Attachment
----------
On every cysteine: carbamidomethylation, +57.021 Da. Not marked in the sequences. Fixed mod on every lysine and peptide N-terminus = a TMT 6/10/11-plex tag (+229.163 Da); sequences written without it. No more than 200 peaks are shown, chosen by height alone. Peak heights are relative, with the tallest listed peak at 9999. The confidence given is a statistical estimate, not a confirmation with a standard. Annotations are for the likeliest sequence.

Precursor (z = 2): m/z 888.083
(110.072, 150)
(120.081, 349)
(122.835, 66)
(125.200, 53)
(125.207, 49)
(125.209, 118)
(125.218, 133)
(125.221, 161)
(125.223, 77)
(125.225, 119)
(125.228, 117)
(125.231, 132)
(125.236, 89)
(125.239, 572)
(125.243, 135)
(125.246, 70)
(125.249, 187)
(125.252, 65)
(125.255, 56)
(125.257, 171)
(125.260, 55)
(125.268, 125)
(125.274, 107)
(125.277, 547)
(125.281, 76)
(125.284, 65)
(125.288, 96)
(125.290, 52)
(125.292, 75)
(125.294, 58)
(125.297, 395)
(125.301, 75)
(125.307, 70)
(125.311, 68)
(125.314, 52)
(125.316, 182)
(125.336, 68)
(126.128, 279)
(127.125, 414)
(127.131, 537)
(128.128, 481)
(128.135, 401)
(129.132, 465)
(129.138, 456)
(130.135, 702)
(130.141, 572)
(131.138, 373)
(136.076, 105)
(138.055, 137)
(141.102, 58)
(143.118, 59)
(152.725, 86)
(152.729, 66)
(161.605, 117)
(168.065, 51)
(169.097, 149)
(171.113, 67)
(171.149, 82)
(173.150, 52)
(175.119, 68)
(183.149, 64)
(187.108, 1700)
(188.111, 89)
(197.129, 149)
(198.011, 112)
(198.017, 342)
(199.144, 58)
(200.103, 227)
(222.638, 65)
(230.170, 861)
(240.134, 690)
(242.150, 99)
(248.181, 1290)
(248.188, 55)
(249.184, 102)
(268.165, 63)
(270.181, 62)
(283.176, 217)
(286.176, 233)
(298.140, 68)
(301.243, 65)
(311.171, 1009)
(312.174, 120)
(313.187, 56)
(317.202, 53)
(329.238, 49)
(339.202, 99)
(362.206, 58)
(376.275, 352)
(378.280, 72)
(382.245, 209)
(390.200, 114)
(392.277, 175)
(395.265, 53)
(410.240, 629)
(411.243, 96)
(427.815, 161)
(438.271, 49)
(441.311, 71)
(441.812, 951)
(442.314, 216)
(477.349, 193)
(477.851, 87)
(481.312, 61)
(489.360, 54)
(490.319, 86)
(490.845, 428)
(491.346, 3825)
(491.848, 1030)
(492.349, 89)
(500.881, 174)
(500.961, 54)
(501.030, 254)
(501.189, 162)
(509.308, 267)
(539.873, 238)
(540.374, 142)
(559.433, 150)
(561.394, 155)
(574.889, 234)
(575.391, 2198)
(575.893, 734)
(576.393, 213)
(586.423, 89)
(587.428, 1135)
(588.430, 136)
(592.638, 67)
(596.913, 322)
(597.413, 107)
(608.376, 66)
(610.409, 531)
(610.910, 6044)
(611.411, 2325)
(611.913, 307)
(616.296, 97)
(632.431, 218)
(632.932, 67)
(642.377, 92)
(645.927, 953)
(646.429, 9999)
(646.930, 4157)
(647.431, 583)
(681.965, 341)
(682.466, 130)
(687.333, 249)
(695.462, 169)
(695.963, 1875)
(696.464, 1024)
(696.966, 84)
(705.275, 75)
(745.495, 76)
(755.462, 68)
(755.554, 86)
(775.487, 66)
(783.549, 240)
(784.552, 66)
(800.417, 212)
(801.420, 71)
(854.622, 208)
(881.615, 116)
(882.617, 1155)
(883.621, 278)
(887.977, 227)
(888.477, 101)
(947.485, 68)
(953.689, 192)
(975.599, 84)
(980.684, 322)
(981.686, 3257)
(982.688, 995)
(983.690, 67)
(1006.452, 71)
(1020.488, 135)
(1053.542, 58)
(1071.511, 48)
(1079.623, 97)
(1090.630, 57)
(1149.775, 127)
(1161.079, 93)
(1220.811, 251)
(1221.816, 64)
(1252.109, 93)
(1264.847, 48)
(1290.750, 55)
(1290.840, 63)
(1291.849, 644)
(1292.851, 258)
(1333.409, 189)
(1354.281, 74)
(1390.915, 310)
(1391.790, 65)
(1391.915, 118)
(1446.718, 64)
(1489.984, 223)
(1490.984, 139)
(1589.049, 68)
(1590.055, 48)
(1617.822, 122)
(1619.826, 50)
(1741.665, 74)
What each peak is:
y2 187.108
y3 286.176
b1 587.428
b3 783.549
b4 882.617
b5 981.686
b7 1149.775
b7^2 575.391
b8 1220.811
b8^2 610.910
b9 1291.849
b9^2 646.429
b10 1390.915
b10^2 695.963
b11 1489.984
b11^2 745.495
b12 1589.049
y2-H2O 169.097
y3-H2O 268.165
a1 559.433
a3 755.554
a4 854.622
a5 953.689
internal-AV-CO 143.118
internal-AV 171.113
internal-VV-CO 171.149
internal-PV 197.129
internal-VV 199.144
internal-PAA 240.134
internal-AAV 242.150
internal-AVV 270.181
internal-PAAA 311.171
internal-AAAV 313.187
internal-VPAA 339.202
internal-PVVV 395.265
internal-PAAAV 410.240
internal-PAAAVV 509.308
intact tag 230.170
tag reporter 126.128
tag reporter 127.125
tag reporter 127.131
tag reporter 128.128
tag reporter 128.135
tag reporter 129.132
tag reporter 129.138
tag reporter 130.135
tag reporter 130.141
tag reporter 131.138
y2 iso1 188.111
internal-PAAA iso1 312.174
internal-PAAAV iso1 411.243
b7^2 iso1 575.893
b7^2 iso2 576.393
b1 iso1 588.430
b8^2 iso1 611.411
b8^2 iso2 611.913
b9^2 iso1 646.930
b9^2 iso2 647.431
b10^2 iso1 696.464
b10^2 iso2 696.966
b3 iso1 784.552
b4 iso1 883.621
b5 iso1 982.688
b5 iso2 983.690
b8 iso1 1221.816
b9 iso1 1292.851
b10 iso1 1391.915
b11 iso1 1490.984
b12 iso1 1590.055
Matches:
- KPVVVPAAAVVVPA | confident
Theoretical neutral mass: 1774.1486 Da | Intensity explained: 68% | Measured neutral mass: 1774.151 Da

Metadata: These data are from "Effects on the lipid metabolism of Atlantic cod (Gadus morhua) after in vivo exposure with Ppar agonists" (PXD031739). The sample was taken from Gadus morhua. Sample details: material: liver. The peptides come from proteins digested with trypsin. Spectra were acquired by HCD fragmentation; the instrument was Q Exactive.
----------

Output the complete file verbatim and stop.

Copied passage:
On every cysteine: carbamidomethylation, +57.021 Da. Not marked in the sequences. Fixed mod on every lysine and peptide N-terminus = a TMT 6/10/11-plex tag (+229.163 Da); sequences written without it. No more than 200 peaks are shown, chosen by height alone. Peak heights are relative, with the tallest listed peak at 9999. The confidence given is a statistical estimate, not a confirmation with a standard. Annotations are for the likeliest sequence.

Precursor (z = 2): m/z 888.083
(110.072, 150)
(120.081, 349)
(122.835, 66)
(125.200, 53)
(125.207, 49)
(125.209, 118)
(125.218, 133)
(125.221, 161)
(125.223, 77)
(125.225, 119)
(125.228, 117)
(125.231, 132)
(125.236, 89)
(125.239, 572)
(125.243, 135)
(125.246, 70)
(125.249, 187)
(125.252, 65)
(125.255, 56)
(125.257, 171)
(125.260, 55)
(125.268, 125)
(125.274, 107)
(125.277, 547)
(125.281, 76)
(125.284, 65)
(125.288, 96)
(125.290, 52)
(125.292, 75)
(125.294, 58)
(125.297, 395)
(125.301, 75)
(125.307, 70)
(125.311, 68)
(125.314, 52)
(125.316, 182)
(125.336, 68)
(126.128, 279)
(127.125, 414)
(127.131, 537)
(128.128, 481)
(128.135, 401)
(129.132, 465)
(129.138, 456)
(130.135, 702)
(130.141, 572)
(131.138, 373)
(136.076, 105)
(138.055, 137)
(141.102, 58)
(143.118, 59)
(152.725, 86)
(152.729, 66)
(161.605, 117)
(168.065, 51)
(169.097, 149)
(171.113, 67)
(171.149, 82)
(173.150, 52)
(175.119, 68)
(183.149, 64)
(187.108, 1700)
(188.111, 89)
(197.129, 149)
(198.011, 112)
(198.017, 342)
(199.144, 58)
(200.103, 227)
(222.638, 65)
(230.170, 861)
(240.134, 690)
(242.150, 99)
(248.181, 1290)
(248.188, 55)
(249.184, 102)
(268.165, 63)
(270.181, 62)
(283.176, 217)
(286.176, 233)
(298.140, 68)
(301.243, 65)
(311.171, 1009)
(312.174, 120)
(313.187, 56)
(317.202, 53)
(329.238, 49)
(339.202, 99)
(362.206, 58)
(376.275, 352)
(378.280, 72)
(382.245, 209)
(390.200, 114)
(392.277, 175)
(395.265, 53)
(410.240, 629)
(411.243, 96)
(427.815, 161)
(438.271, 49)
(441.311, 71)
(441.812, 951)
(442.314, 216)
(477.349, 193)
(477.851, 87)
(481.312, 61)
(489.360, 54)
(490.319, 86)
(490.845, 428)
(491.346, 3825)
(491.848, 1030)
(492.349, 89)
(500.881, 174)
(500.961, 54)
(501.030, 254)
(501.189, 162)
(509.308, 267)
(539.873, 238)
(540.374, 142)
(559.433, 150)
(561.394, 155)
(574.889, 234)
(575.391, 2198)
(575.893, 734)
(576.393, 213)
(586.423, 89)
(587.428, 1135)
(588.430, 136)
(592.638, 67)
(596.913, 322)
(597.413, 107)
(608.376, 66)
(610.409, 531)
(610.910, 6044)
(611.411, 2325)
(611.913, 307)
(616.296, 97)
(632.431, 218)
(632.932, 67)
(642.377, 92)
(645.927, 953)
(646.429, 9999)
(646.930, 4157)
(647.431, 583)
(681.965, 341)
(682.466, 130)
(687.333, 249)
(695.462, 169)
(695.963, 1875)
(696.464, 1024)
(696.966, 84)
(705.275, 75)
(745.495, 76)
(755.462, 68)
(755.554, 86)
(775.487, 66)
(783.549, 240)
(784.552, 66)
(800.417, 212)
(801.420, 71)
(854.622, 208)
(881.615, 116)
(882.617, 1155)
(883.621, 278)
(887.977, 227)
(888.477, 101)
(947.485, 68)
(953.689, 192)
(975.599, 84)
(980.684, 322)
(981.686, 3257)
(982.688, 995)
(983.690, 67)
(1006.452, 71)
(1020.488, 135)
(1053.542, 58)
(1071.511, 48)
(1079.623, 97)
(1090.630, 57)
(1149.775, 127)
(1161.079, 93)
(1220.811, 251)
(1221.816, 64)
(1252.109, 93)
(1264.847, 48)
(1290.750, 55)
(1290.840, 63)
(1291.849, 644)
(1292.851, 258)
(1333.409, 189)
(1354.281, 74)
(1390.915, 310)
(1391.790, 65)
(1391.915, 118)
(1446.718, 64)
(1489.984, 223)
(1490.984, 139)
(1589.049, 68)
(1590.055, 48)
(1617.822, 122)
(1619.826, 50)
(1741.665, 74)
What each peak is:
y2 187.108
y3 286.176
b1 587.428
b3 783.549
b4 882.617
b5 981.686
b7 1149.775
b7^2 575.391
b8 1220.811
b8^2 610.910
b9 1291.849
b9^2 646.429
b10 1390.915
b10^2 695.963
b11 1489.984
b11^2 745.495
b12 1589.049
y2-H2O 169.097
y3-H2O 268.165
a1 559.433
a3 755.554
a4 854.622
a5 953.689
internal-AV-CO 143.118
internal-AV 171.113
internal-VV-CO 171.149
internal-PV 197.129
internal-VV 199.144
internal-PAA 240.134
internal-AAV 242.150
internal-AVV 270.181
internal-PAAA 311.171
internal-AAAV 313.187
internal-VPAA 339.202
internal-PVVV 395.265
internal-PAAAV 410.240
internal-PAAAVV 509.308
intact tag 230.170
tag reporter 126.128
tag reporter 127.125
tag reporter 127.131
tag reporter 128.128
tag reporter 128.135
tag reporter 129.132
tag reporter 129.138
tag reporter 130.135
tag reporter 130.141
tag reporter 131.138
y2 iso1 188.111
internal-PAAA iso1 312.174
internal-PAAAV iso1 411.243
b7^2 iso1 575.893
b7^2 iso2 576.393
b1 iso1 588.430
b8^2 iso1 611.411
b8^2 iso2 611.913
b9^2 iso1 646.930
b9^2 iso2 647.431
b10^2 iso1 696.464
b10^2 iso2 696.966
b3 iso1 784.552
b4 iso1 883.621
b5 iso1 982.688
b5 iso2 983.690
b8 iso1 1221.816
b9 iso1 1292.851
b10 iso1 1391.915
b11 iso1 1490.984
b12 iso1 1590.055
Matches:
- KPVVVPAAAVVVPA | confident
Theoretical neutral mass: 1774.1486 Da | Intensity explained: 68% | Measured neutral mass: 1774.151 Da

Metadata: These data are from "Effects on the lipid metabolism of Atlantic cod (Gadus morhua) after in vivo exposure with Ppar agonists" (PXD031739). The sample was taken from Gadus morhua. Sample details: material: liver. The peptides come from proteins digested with trypsin. Spectra were acquired by HCD fragmentation; the instrument was Q Exactive.